Some Costs Don’t End With a Reverse Mortgage
A mortgage minus the monthly payment is an attractive offer. For homeowners over the age of 62 and with substantial equity, it’s also a realistic one. A Home Equity Conversion Mortgage (HECM) provides a loan based on a home’s value and deferred repayment while the property is the borrower’s primary residence.
However, that doesn’t mean your housing costs will completely disappear. For traditional mortgage holders, a monthly mortgage payment often includes more than just the principal and interest. Similarly, those with a reverse mortgage should know which costs should remain a part of their budget.
Whenever a lender is invested in your home’s value, they want to protect it. Regardless of whether you have a HECM or another type of mortgage, it’s crucial to guard against a worst-case scenario. Otherwise, you could end up with a property that isn’t worth anything close to the loan’s balance.
With a home insurance policy, a home that is damaged or destroyed by a natural disaster, fire, or other peril can be repaired without the homeowner bearing the total cost. For many, these insurance premiums are added to a monthly mortgage payment. Those with a reverse mortgage in place will need to continue paying for an adequate home insurance policy on either a monthly or annual basis.
In some states, property taxes can be a significant expense. With rates approaching or exceeding two percent of the home’s value in many jurisdictions, they can easily cost thousands of dollars each year. And when home prices are rising, taxes are likely to do the same.
Fortunately, many entities will offer additional exemptions or tax freezes for older homeowners to counter lower incomes and increasing taxes. If you are considering a reverse mortgage, take a close look at the tax liability that comes with your home and how it may change depending on your age. Regardless, you’ll be responsible for paying the bill each year if you want to keep your eligibility for a HECM.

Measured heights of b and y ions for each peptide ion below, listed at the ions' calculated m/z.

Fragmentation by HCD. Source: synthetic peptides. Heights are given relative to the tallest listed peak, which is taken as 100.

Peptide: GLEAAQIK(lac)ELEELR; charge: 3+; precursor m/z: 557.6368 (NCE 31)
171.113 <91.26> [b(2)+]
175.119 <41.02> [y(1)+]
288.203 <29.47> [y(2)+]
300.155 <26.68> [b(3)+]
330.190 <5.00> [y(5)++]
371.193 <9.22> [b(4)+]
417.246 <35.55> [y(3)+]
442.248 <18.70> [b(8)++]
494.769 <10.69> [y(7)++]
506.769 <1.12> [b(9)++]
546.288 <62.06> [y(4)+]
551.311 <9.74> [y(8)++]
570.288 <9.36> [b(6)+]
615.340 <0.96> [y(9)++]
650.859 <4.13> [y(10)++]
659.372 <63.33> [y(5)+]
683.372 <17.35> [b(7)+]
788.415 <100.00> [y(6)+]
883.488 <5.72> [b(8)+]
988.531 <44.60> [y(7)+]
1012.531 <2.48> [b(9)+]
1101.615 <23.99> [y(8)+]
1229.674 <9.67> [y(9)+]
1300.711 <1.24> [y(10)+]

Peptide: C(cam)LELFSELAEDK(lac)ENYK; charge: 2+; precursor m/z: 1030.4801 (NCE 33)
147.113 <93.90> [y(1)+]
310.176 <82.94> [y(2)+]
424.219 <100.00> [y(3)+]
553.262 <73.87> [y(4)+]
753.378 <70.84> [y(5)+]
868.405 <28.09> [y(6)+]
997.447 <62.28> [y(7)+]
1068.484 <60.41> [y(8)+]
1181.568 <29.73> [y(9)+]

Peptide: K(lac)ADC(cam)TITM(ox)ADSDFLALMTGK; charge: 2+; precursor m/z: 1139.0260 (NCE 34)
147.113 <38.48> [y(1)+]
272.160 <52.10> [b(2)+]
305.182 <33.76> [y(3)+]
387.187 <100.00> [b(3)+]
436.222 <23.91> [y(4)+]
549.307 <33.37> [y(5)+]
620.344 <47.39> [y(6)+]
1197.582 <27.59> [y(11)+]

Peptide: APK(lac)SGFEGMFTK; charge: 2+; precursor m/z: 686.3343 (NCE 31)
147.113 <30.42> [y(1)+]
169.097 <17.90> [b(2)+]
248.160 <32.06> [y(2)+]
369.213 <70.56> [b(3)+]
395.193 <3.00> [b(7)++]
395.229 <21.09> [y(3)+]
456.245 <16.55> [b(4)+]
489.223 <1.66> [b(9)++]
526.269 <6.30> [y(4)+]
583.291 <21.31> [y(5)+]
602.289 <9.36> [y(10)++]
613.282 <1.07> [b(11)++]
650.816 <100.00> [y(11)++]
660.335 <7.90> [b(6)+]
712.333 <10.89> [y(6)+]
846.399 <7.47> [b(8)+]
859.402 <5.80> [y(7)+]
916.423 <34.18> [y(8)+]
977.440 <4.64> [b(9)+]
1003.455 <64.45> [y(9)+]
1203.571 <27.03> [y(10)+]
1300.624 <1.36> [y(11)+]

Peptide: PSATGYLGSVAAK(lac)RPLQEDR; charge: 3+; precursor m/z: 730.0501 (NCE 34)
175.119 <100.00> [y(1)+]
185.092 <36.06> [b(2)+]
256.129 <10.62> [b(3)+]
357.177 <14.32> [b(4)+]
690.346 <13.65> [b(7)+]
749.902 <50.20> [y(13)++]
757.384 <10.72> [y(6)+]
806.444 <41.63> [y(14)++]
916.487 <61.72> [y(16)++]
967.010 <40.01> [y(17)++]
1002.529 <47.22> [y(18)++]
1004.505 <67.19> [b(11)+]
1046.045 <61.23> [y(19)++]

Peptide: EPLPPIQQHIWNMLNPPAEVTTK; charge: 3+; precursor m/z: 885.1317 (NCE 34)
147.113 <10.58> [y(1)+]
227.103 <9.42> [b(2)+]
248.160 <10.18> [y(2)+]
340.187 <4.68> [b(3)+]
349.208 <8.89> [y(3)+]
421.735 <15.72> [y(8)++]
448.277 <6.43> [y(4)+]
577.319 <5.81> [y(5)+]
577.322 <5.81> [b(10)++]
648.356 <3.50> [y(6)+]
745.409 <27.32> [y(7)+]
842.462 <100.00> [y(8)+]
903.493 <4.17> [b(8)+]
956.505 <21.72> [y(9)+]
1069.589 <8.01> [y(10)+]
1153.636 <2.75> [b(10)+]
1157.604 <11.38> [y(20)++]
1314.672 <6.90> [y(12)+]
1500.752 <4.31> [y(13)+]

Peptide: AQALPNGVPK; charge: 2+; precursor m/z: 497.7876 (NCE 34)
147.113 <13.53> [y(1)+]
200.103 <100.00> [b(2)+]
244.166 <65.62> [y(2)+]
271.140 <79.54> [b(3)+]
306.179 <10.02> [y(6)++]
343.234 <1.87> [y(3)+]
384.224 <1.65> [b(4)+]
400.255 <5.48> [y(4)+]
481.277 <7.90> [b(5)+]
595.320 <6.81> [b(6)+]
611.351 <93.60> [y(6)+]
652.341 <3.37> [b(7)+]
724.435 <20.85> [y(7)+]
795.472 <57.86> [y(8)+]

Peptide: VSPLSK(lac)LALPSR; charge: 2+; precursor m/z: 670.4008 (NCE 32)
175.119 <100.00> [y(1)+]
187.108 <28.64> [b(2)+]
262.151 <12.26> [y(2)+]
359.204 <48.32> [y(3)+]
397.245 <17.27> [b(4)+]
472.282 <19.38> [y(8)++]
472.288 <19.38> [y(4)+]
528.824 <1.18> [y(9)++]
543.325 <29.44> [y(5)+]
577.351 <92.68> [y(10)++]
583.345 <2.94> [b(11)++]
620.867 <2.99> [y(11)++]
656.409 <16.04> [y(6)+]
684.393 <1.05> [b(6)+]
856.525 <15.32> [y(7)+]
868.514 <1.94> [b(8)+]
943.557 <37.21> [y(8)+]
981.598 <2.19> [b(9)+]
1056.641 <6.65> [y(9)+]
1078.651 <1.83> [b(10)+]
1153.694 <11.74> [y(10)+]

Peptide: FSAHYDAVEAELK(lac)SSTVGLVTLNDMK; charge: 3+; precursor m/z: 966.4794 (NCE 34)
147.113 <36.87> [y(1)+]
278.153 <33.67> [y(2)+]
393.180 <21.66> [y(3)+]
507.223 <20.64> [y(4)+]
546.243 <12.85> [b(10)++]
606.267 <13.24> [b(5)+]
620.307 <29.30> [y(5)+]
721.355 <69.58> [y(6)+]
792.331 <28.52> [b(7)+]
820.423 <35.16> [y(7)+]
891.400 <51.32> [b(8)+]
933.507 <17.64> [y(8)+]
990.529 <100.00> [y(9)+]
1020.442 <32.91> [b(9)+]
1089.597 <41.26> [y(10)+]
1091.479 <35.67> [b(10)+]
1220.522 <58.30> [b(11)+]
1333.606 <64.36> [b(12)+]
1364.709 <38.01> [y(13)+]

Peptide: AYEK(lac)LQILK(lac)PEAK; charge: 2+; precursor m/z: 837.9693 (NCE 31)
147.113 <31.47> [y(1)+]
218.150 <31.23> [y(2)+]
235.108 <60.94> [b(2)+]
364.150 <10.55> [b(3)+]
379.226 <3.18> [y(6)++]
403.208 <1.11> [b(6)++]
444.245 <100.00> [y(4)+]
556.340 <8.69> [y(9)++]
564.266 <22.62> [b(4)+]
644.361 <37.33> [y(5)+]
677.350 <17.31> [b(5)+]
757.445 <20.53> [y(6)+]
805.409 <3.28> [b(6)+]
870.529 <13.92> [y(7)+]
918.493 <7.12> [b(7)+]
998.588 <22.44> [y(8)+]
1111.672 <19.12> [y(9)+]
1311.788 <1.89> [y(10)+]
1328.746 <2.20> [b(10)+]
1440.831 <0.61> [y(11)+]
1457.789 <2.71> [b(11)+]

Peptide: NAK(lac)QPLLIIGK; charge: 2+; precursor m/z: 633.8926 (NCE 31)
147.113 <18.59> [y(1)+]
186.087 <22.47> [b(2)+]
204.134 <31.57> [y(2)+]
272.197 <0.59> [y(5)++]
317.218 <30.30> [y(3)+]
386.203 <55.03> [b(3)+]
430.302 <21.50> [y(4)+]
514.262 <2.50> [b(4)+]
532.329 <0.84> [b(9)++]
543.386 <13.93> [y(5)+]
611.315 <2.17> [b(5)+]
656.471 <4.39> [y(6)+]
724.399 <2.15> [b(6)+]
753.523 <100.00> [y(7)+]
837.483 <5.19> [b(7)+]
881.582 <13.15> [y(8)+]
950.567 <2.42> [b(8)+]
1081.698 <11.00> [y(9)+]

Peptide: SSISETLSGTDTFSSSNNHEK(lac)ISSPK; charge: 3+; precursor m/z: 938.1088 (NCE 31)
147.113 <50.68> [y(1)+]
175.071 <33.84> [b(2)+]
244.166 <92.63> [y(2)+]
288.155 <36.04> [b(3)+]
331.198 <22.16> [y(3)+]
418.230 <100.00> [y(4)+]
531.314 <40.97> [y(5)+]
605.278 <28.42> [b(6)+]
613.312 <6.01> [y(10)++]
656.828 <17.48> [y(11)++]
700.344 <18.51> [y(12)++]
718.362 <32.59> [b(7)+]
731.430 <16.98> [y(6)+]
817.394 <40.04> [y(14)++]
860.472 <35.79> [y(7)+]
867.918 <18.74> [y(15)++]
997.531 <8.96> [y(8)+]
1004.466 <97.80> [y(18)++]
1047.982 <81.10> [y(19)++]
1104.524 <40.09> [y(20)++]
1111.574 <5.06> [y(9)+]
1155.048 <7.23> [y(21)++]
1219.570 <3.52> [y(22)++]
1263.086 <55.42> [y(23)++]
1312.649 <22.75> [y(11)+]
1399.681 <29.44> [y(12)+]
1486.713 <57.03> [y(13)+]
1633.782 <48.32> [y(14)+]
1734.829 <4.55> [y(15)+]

Since most reverse mortgages continue until the homeowner passes away or has to leave home due to their medical condition, it may be many years before the loan is repaid. In some cases, repayment is accomplished when heirs sell the house or allow the bank to foreclose.
Preserving a home’s value until that time comes requires maintaining the home in the meantime. That’s why one mandate of a HECM is for the property to be kept in good condition. Major deficiencies need to be addressed promptly, and a maintenance plan should be in place to avoid unnecessary repairs. Proactive reverse mortgage applicants should have some money set aside to stay ahead of these inevitable issues.
Make mortgage planning a part of your retirement strategy. Visit https://openmortgage.com for more information about our reverse mortgage options, or call today to speak with an industry expert.
- At the conclusion of a reverse mortgage, the borrower must repay the loan and may have to sell the home or repay the loan from other proceeds
- Charges will be assessed with the loan, including an origination fee, closing costs, mortgage insurance premiums and servicing fees
- The loan balance grows over time and interest is charged on the outstanding balance
- The borrower remains responsible for property taxes, hazard insurance, and home maintenance, and failure to pay these amounts may result in the loss of the home
- Interest on a reverse mortgage is not tax-deductible until the borrower makes partial or full re-payment